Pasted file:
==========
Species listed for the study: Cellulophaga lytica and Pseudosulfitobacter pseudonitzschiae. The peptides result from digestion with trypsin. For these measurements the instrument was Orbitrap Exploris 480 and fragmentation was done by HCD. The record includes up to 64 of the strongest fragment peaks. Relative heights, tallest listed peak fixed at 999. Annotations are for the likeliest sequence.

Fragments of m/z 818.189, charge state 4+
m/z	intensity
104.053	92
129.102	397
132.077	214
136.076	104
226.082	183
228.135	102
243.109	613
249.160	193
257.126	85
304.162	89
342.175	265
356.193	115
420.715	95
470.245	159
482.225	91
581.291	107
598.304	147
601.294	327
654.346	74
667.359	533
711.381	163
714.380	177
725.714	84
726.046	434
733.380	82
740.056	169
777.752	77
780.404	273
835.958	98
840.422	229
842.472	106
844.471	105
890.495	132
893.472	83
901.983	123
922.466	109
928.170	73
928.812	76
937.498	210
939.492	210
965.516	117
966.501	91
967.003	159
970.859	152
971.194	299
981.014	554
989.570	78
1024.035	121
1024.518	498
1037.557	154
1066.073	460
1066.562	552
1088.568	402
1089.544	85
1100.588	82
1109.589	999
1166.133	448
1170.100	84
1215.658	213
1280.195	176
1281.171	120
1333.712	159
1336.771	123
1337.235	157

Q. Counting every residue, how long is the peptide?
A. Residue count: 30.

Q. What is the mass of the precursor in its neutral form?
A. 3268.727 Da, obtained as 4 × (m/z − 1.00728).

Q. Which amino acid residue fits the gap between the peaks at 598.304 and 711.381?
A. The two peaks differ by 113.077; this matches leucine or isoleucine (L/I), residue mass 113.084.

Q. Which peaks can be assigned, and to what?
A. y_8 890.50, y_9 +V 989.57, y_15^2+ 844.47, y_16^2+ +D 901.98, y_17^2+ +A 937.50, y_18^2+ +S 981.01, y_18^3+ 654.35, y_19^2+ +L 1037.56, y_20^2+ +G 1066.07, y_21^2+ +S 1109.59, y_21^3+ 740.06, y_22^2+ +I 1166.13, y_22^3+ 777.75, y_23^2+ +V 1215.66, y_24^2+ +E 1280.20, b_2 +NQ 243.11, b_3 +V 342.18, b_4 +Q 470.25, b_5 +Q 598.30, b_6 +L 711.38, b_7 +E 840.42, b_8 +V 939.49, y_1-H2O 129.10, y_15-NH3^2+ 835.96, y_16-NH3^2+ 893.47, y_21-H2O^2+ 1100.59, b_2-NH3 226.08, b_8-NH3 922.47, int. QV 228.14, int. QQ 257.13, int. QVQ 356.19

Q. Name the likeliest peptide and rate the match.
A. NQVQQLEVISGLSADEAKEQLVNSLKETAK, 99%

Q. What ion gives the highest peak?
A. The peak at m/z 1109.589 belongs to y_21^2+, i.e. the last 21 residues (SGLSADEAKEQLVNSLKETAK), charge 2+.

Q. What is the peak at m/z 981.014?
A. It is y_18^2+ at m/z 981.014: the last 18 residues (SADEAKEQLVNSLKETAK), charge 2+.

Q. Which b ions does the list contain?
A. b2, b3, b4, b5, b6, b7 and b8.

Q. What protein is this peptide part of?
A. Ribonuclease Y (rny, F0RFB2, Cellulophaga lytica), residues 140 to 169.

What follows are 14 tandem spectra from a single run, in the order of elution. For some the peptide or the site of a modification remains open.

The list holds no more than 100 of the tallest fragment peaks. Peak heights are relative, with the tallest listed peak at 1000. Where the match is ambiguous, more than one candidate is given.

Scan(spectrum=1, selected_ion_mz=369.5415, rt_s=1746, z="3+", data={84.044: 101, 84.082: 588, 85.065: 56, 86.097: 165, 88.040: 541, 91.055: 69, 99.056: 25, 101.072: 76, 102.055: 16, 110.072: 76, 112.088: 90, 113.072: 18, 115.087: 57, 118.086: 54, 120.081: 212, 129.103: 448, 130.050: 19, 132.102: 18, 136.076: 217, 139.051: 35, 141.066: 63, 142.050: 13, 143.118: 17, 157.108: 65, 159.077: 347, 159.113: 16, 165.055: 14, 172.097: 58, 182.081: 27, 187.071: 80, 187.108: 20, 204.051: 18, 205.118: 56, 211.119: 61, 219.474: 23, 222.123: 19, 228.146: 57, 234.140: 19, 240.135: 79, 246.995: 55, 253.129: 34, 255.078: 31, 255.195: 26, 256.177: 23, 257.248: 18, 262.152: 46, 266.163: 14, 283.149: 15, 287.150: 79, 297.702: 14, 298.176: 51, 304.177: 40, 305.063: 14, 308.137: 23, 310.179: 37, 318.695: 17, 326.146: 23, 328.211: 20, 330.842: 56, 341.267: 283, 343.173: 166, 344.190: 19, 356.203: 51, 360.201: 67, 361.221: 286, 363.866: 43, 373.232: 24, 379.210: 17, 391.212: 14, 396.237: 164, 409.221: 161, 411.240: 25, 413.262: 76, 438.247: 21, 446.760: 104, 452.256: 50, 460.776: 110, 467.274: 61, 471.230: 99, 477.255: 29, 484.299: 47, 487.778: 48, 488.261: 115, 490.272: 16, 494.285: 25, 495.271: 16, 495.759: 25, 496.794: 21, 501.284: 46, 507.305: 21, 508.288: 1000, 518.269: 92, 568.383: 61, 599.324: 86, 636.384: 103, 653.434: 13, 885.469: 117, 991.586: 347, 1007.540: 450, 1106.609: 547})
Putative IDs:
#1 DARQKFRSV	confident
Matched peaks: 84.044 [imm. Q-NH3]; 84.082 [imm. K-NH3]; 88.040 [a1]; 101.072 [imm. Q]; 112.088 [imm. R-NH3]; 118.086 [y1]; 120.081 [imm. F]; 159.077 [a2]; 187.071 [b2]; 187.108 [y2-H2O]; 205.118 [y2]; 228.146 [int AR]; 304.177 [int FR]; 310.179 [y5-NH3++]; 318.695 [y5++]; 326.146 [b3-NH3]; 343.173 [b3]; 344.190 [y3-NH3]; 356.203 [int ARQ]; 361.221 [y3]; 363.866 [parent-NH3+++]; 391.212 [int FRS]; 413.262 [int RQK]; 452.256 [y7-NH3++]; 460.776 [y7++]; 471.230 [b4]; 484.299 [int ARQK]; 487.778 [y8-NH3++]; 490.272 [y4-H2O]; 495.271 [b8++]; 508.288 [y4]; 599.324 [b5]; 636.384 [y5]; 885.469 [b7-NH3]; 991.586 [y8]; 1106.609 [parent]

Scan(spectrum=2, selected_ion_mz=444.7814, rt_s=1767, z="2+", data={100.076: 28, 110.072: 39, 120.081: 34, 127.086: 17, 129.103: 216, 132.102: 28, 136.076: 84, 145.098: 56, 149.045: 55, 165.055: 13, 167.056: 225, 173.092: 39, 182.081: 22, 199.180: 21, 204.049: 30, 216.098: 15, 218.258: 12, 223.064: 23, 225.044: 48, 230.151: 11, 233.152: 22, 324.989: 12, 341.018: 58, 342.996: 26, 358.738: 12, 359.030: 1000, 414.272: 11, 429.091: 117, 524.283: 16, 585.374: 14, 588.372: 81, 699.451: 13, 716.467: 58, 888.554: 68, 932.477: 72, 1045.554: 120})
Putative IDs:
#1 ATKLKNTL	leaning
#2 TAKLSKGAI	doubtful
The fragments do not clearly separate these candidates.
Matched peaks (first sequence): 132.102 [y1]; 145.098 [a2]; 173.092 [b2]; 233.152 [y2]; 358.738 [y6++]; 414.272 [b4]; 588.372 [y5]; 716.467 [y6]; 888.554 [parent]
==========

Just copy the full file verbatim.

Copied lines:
Species listed for the study: Cellulophaga lytica and Pseudosulfitobacter pseudonitzschiae. The peptides result from digestion with trypsin. For these measurements the instrument was Orbitrap Exploris 480 and fragmentation was done by HCD. The record includes up to 64 of the strongest fragment peaks. Relative heights, tallest listed peak fixed at 999. Annotations are for the likeliest sequence.

Fragments of m/z 818.189, charge state 4+
m/z	intensity
104.053	92
129.102	397
132.077	214
136.076	104
226.082	183
228.135	102
243.109	613
249.160	193
257.126	85
304.162	89
342.175	265
356.193	115
420.715	95
470.245	159
482.225	91
581.291	107
598.304	147
601.294	327
654.346	74
667.359	533
711.381	163
714.380	177
725.714	84
726.046	434
733.380	82
740.056	169
777.752	77
780.404	273
835.958	98
840.422	229
842.472	106
844.471	105
890.495	132
893.472	83
901.983	123
922.466	109
928.170	73
928.812	76
937.498	210
939.492	210
965.516	117
966.501	91
967.003	159
970.859	152
971.194	299
981.014	554
989.570	78
1024.035	121
1024.518	498
1037.557	154
1066.073	460
1066.562	552
1088.568	402
1089.544	85
1100.588	82
1109.589	999
1166.133	448
1170.100	84
1215.658	213
1280.195	176
1281.171	120
1333.712	159
1336.771	123
1337.235	157

Q. Counting every residue, how long is the peptide?
A. Residue count: 30.

Q. What is the mass of the precursor in its neutral form?
A. 3268.727 Da, obtained as 4 × (m/z − 1.00728).

Q. Which amino acid residue fits the gap between the peaks at 598.304 and 711.381?
A. The two peaks differ by 113.077; this matches leucine or isoleucine (L/I), residue mass 113.084.

Q. Which peaks can be assigned, and to what?
A. y_8 890.50, y_9 +V 989.57, y_15^2+ 844.47, y_16^2+ +D 901.98, y_17^2+ +A 937.50, y_18^2+ +S 981.01, y_18^3+ 654.35, y_19^2+ +L 1037.56, y_20^2+ +G 1066.07, y_21^2+ +S 1109.59, y_21^3+ 740.06, y_22^2+ +I 1166.13, y_22^3+ 777.75, y_23^2+ +V 1215.66, y_24^2+ +E 1280.20, b_2 +NQ 243.11, b_3 +V 342.18, b_4 +Q 470.25, b_5 +Q 598.30, b_6 +L 711.38, b_7 +E 840.42, b_8 +V 939.49, y_1-H2O 129.10, y_15-NH3^2+ 835.96, y_16-NH3^2+ 893.47, y_21-H2O^2+ 1100.59, b_2-NH3 226.08, b_8-NH3 922.47, int. QV 228.14, int. QQ 257.13, int. QVQ 356.19

Q. Name the likeliest peptide and rate the match.
A. NQVQQLEVISGLSADEAKEQLVNSLKETAK, 99%

Q. What ion gives the highest peak?
A. The peak at m/z 1109.589 belongs to y_21^2+, i.e. the last 21 residues (SGLSADEAKEQLVNSLKETAK), charge 2+.

Q. What is the peak at m/z 981.014?
A. It is y_18^2+ at m/z 981.014: the last 18 residues (SADEAKEQLVNSLKETAK), charge 2+.

Q. Which b ions does the list contain?
A. b2, b3, b4, b5, b6, b7 and b8.

Q. What protein is this peptide part of?
A. Ribonuclease Y (rny, F0RFB2, Cellulophaga lytica), residues 140 to 169.

What follows are 14 tandem spectra from a single run, in the order of elution. For some the peptide or the site of a modification remains open.

The list holds no more than 100 of the tallest fragment peaks. Peak heights are relative, with the tallest listed peak at 1000. Where the match is ambiguous, more than one candidate is given.

Scan(spectrum=1, selected_ion_mz=369.5415, rt_s=1746, z="3+", data={84.044: 101, 84.082: 588, 85.065: 56, 86.097: 165, 88.040: 541, 91.055: 69, 99.056: 25, 101.072: 76, 102.055: 16, 110.072: 76, 112.088: 90, 113.072: 18, 115.087: 57, 118.086: 54, 120.081: 212, 129.103: 448, 130.050: 19, 132.102: 18, 136.076: 217, 139.051: 35, 141.066: 63, 142.050: 13, 143.118: 17, 157.108: 65, 159.077: 347, 159.113: 16, 165.055: 14, 172.097: 58, 182.081: 27, 187.071: 80, 187.108: 20, 204.051: 18, 205.118: 56, 211.119: 61, 219.474: 23, 222.123: 19, 228.146: 57, 234.140: 19, 240.135: 79, 246.995: 55, 253.129: 34, 255.078: 31, 255.195: 26, 256.177: 23, 257.248: 18, 262.152: 46, 266.163: 14, 283.149: 15, 287.150: 79, 297.702: 14, 298.176: 51, 304.177: 40, 305.063: 14, 308.137: 23, 310.179: 37, 318.695: 17, 326.146: 23, 328.211: 20, 330.842: 56, 341.267: 283, 343.173: 166, 344.190: 19, 356.203: 51, 360.201: 67, 361.221: 286, 363.866: 43, 373.232: 24, 379.210: 17, 391.212: 14, 396.237: 164, 409.221: 161, 411.240: 25, 413.262: 76, 438.247: 21, 446.760: 104, 452.256: 50, 460.776: 110, 467.274: 61, 471.230: 99, 477.255: 29, 484.299: 47, 487.778: 48, 488.261: 115, 490.272: 16, 494.285: 25, 495.271: 16, 495.759: 25, 496.794: 21, 501.284: 46, 507.305: 21, 508.288: 1000, 518.269: 92, 568.383: 61, 599.324: 86, 636.384: 103, 653.434: 13, 885.469: 117, 991.586: 347, 1007.540: 450, 1106.609: 547})
Putative IDs:
#1 DARQKFRSV	confident
Matched peaks: 84.044 [imm. Q-NH3]; 84.082 [imm. K-NH3]; 88.040 [a1]; 101.072 [imm. Q]; 112.088 [imm. R-NH3]; 118.086 [y1]; 120.081 [imm. F]; 159.077 [a2]; 187.071 [b2]; 187.108 [y2-H2O]; 205.118 [y2]; 228.146 [int AR]; 304.177 [int FR]; 310.179 [y5-NH3++]; 318.695 [y5++]; 326.146 [b3-NH3]; 343.173 [b3]; 344.190 [y3-NH3]; 356.203 [int ARQ]; 361.221 [y3]; 363.866 [parent-NH3+++]; 391.212 [int FRS]; 413.262 [int RQK]; 452.256 [y7-NH3++]; 460.776 [y7++]; 471.230 [b4]; 484.299 [int ARQK]; 487.778 [y8-NH3++]; 490.272 [y4-H2O]; 495.271 [b8++]; 508.288 [y4]; 599.324 [b5]; 636.384 [y5]; 885.469 [b7-NH3]; 991.586 [y8]; 1106.609 [parent]

Scan(spectrum=2, selected_ion_mz=444.7814, rt_s=1767, z="2+", data={100.076: 28, 110.072: 39, 120.081: 34, 127.086: 17, 129.103: 216, 132.102: 28, 136.076: 84, 145.098: 56, 149.045: 55, 165.055: 13, 167.056: 225, 173.092: 39, 182.081: 22, 199.180: 21, 204.049: 30, 216.098: 15, 218.258: 12, 223.064: 23, 225.044: 48, 230.151: 11, 233.152: 22, 324.989: 12, 341.018: 58, 342.996: 26, 358.738: 12, 359.030: 1000, 414.272: 11, 429.091: 117, 524.283: 16, 585.374: 14, 588.372: 81, 699.451: 13, 716.467: 58, 888.554: 68, 932.477: 72, 1045.554: 120})
Putative IDs:
#1 ATKLKNTL	leaning
#2 TAKLSKGAI	doubtful
The fragments do not clearly separate these candidates.
Matched peaks (first sequence): 132.102 [y1]; 145.098 [a2]; 173.092 [b2]; 233.152 [y2]; 358.738 [y6++]; 414.272 [b4]; 588.372 [y5]; 716.467 [y6]; 888.554 [parent]